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Khoo B.L.,National University of Singapore | Warkiani M.E.,Singapore Alliance for Research and Technology Center | Guan G.,Singapore Alliance for Research and Technology Center | Guan G.,National University of Singapore | And 12 more authors.
IFMBE Proceedings | Year: 2014

Detection, enumeration and characterization of rare circulating tumor cells (CTCs) from the peripheral blood of cancer patients potentially provide critical insights into tumor biology and is promising for cancer diagnosis and prognosis. Here, we present a novel multiplexed spiral microfluidic device for ultra-high throughput, label-free enrichment of CTCs from clinically relevant blood volumes. The fast processing time of the technique (7.5 mL blood in < 5 min) and high sensitivity of the device lends itself to a broad range of potential genomic and transcriptomic applications. The method can specifically separate and preserve all fractions of blood (i.e., plasma, CTCs and PBMC) for diverse downstream analysis. CTCs were detected from 100% (10/10) of blood samples collected from patients with advanced stage metastatic breast (12- 56 CTC/ml) or lung cancer (30-153 CTC/ml). Cancer cells were characterized with immunostaining and fluorescence in situ hybridization (FISH) (HER2/neu). Retrieved cells were unlabelled and hence more viable for propagation and other informative analysis such as the next generation sequencing (NGS) to guide treatment and individualized patient care. © Springer International Publishing Switzerland 2014. Source


Tan D.S.W.,National Cancer Center | Tan D.S.W.,Cancer Therapeutics Research Laboratory | Tan D.S.W.,Genome Institute of Singapore | Camilleri-Broet S.,University of Paris Descartes | And 14 more authors.
International Journal of Cancer | Year: 2014

Non-small-cell lung cancer (NSCLC) is a heterogeneous disease, with a burden of genomic alterations exceeding most other tumors. The goal of our study was to evaluate the frequencies of co-occurring mutations and copy-number aberrations (CNAs) within the same tumor and to evaluate their potential clinical impact. Mass-spectrometry based mutation profiling using a customized lung cancer panel evaluating 214 mutations across 26 key NSCLC genes was performed on 230 nonsquamous NSCLC and integrated with genome-wide CNAs and clinical variables. Among the 138 cases having at least one mutation, one-third (41, 29.7%) showed two or more mutations, either in the same gene (double mutation) or in different genes (co-mutations). In epidermal growth factor receptor (EGFR) mutant cancers, there was a double mutation in 18% and co-mutations in the following genes: TP53 (10%), PIK3CA (8%), STK11 (6%) and MET (4%). Significant relationships were detected between EGFR mutation and 1p, 7p copy gains (harboring the EGFR gene) as well as 13q copy loss. KRAS mutation was significantly related with 1q gain and 3q loss. For Stage I, tumors harboring at least one mutation or PIK3CA mutation were significantly correlated with poor prognosis (p-value = 0.02). When combining CNAs and mutational status, patients having both KRAS mutation and the highest related CNA (3q22.3 copy loss) showed a significant poorer prognosis (p-value = 0.03). Our study highlights the clinical relevance of studying tumor complexity by integrative genomic analysis and the need for developing assays that broadly screen for both "actionable" mutations and copy-number alterations to improve precision of stratified treatment approaches. What's New? Personalized therapy in non-small cell lung cancer (NSCLC) is underpinned by the fact that tumor cell growth and survival depends on single gene alterations, that have become prime candidates for targeted therapeutics. Here, high-sensitivity multiplexed mutation profiling and integration of whole genome SNP array analysis were used to examine mutational status and molecular heterogeneity in NSCLC. The findings show high frequencies of co-existing mutations and copy-number aberrations within the same tumor. This complex pattern potentially influences clinical outcomes and highlights the challenges in targeting a single-driver event. The results further indicate that future tumor profiling should account for molecular heterogeneity. © 2014 UICC. Source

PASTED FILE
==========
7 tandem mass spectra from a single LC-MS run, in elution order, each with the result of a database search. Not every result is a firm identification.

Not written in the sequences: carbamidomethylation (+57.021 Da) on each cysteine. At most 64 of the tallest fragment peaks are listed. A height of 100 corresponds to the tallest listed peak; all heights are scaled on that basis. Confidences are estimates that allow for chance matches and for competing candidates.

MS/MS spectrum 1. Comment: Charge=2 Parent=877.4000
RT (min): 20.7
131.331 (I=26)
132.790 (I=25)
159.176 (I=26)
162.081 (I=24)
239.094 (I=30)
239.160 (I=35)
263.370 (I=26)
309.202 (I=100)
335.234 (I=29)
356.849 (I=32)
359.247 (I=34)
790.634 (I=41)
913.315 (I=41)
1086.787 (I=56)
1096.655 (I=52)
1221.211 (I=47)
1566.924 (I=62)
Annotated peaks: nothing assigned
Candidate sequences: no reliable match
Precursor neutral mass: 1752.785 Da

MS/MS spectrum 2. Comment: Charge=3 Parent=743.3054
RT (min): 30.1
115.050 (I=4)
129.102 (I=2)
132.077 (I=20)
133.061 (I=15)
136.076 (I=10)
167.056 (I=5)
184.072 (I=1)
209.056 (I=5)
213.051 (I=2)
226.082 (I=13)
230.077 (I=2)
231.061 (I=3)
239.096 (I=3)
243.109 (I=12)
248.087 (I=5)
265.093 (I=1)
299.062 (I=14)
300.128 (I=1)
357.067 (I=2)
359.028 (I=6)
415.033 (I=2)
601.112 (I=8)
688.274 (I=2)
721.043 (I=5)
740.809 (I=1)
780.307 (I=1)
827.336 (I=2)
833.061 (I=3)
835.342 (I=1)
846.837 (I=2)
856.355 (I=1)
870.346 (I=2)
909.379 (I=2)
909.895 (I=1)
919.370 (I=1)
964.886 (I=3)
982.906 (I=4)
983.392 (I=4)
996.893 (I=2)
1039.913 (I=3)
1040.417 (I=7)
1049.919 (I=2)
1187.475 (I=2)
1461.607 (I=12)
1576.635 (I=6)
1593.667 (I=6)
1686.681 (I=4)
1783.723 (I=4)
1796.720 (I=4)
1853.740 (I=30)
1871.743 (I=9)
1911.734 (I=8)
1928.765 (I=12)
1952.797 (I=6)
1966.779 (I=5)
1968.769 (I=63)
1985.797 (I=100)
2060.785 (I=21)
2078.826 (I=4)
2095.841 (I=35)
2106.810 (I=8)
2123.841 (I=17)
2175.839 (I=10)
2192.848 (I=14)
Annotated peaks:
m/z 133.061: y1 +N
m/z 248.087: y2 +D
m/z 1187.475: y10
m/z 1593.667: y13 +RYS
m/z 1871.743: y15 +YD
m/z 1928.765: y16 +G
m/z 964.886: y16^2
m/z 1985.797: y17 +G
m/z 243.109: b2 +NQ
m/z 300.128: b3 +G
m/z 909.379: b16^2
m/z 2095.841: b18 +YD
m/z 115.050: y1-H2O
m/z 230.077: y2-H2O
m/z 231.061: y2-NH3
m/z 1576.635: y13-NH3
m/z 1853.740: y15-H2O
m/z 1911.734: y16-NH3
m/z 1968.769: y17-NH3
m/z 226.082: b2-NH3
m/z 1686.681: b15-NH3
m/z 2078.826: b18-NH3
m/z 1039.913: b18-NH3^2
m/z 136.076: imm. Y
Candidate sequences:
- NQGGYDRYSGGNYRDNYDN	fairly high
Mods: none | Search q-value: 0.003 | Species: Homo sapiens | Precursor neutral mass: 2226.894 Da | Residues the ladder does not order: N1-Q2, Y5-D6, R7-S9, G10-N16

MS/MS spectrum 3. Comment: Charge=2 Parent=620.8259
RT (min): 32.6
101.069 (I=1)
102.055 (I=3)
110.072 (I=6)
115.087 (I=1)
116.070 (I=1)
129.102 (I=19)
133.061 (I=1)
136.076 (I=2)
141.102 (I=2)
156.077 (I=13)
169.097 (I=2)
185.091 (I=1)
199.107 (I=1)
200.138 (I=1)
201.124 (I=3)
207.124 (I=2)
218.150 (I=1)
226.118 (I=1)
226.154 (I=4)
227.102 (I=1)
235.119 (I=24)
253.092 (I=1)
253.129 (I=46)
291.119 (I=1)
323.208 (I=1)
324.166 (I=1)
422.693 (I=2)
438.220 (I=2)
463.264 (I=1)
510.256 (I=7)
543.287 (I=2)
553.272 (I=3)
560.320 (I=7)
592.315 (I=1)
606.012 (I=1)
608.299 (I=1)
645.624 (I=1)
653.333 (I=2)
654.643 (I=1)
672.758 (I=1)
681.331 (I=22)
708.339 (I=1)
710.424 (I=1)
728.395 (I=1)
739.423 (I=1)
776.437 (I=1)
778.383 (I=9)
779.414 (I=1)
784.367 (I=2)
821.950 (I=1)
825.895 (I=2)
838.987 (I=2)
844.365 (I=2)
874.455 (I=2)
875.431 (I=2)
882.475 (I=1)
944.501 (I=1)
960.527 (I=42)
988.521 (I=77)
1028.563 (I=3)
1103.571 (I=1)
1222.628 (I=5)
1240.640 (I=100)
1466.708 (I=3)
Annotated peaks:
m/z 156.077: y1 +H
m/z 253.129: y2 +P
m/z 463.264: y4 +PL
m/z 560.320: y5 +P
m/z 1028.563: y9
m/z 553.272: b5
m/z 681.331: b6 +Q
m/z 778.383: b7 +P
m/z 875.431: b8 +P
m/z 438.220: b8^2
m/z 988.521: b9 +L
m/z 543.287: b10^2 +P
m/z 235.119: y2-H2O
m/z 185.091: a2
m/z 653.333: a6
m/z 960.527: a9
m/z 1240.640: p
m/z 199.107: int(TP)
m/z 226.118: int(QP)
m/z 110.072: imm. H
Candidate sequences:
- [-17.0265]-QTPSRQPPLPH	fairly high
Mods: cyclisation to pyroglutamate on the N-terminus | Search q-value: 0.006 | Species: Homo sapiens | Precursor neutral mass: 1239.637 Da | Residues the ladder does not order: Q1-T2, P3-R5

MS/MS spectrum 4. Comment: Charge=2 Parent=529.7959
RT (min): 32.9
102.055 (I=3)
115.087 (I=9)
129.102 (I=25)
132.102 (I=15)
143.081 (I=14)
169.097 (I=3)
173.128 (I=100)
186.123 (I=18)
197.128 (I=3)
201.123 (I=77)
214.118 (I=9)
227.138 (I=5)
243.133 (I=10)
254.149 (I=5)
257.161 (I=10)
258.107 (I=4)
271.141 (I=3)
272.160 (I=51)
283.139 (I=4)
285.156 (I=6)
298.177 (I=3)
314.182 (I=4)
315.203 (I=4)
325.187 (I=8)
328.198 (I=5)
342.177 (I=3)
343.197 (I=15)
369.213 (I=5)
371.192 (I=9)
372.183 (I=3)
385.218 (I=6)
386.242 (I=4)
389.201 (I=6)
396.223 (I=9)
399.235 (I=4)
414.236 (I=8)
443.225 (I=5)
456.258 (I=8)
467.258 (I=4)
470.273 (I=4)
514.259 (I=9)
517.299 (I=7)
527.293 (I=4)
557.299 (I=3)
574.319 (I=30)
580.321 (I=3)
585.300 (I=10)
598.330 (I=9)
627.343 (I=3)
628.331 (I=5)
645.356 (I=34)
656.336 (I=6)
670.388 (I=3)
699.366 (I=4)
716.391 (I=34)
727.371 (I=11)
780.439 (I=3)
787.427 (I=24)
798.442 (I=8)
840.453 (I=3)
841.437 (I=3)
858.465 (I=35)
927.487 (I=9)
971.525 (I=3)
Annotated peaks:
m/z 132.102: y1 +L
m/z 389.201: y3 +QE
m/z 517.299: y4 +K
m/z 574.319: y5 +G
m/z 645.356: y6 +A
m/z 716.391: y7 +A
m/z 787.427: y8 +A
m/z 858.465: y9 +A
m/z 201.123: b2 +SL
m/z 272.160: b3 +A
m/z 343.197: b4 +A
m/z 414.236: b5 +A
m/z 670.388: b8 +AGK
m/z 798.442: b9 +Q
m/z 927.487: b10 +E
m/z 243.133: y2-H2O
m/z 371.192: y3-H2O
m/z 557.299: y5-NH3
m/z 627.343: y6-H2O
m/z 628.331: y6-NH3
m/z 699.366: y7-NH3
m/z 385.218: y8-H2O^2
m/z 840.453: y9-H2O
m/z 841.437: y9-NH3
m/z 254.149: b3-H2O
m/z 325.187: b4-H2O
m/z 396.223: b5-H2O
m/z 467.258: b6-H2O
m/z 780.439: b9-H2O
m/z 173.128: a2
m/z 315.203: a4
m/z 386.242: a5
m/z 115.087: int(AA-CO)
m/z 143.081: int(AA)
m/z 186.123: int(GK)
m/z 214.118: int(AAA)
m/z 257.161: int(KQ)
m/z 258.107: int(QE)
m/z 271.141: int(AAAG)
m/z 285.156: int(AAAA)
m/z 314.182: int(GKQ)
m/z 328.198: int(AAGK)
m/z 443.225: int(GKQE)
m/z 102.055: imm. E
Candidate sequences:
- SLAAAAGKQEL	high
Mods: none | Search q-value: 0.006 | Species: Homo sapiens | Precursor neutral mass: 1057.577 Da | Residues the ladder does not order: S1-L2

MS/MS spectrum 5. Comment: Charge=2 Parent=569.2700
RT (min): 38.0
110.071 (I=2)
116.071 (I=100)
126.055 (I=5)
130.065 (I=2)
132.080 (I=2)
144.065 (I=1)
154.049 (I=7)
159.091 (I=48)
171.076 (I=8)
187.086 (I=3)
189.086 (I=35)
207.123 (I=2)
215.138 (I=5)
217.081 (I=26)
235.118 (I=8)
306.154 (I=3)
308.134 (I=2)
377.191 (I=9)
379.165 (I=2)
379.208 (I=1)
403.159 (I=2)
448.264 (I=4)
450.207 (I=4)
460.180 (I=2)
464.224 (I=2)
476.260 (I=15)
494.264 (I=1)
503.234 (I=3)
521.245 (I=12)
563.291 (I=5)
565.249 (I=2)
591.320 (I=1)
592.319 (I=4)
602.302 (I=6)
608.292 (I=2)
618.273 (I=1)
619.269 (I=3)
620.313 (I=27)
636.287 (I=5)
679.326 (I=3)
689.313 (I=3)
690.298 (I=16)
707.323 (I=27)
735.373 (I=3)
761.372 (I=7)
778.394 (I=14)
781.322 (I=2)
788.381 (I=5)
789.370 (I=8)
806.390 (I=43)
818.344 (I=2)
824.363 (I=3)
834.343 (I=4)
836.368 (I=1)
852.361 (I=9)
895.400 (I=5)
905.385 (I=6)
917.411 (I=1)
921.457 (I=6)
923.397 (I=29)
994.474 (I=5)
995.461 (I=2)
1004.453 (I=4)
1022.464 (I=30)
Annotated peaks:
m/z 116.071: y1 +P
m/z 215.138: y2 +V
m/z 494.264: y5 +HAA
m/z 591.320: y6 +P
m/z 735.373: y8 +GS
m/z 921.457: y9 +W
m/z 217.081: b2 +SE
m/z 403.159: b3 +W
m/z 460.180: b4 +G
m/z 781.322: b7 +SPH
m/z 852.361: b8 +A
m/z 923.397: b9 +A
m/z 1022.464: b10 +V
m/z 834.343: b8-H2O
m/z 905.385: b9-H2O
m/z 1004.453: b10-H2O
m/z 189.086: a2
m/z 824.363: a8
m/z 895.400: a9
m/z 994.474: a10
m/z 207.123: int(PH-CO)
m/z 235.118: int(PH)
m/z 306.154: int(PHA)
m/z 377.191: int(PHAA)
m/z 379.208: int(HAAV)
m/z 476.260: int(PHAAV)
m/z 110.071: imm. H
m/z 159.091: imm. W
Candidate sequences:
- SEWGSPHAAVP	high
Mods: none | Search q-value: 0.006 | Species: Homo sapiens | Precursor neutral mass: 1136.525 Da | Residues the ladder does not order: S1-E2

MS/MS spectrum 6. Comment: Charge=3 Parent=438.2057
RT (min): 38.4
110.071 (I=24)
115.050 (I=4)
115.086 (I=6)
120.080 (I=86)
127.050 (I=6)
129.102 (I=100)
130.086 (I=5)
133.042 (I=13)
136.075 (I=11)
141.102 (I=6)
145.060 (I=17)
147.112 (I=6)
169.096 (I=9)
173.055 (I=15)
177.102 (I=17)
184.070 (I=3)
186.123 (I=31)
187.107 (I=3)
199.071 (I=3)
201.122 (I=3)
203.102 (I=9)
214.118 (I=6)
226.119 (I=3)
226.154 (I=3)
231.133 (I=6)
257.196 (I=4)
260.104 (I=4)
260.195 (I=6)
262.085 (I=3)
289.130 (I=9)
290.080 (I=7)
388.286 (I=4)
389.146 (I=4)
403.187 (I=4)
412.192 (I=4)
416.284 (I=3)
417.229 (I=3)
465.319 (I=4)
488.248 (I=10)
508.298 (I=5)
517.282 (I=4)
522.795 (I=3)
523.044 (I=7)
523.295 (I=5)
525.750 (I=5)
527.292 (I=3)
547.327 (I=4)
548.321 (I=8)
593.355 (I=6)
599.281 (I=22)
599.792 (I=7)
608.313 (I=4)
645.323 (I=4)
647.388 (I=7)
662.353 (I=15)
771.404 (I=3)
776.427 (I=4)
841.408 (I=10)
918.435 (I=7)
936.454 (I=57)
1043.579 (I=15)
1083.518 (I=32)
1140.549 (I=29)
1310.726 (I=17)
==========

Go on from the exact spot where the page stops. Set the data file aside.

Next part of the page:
Khoo B.L.,National University of Singapore | Warkiani M.E.,Singapore Alliance for Research and Technology Center | Tan D.S.-W.,National Cancer Center Singapore | Tan D.S.-W.,Cancer Therapeutics Research Laboratory | And 17 more authors.
PLoS ONE | Year: 2014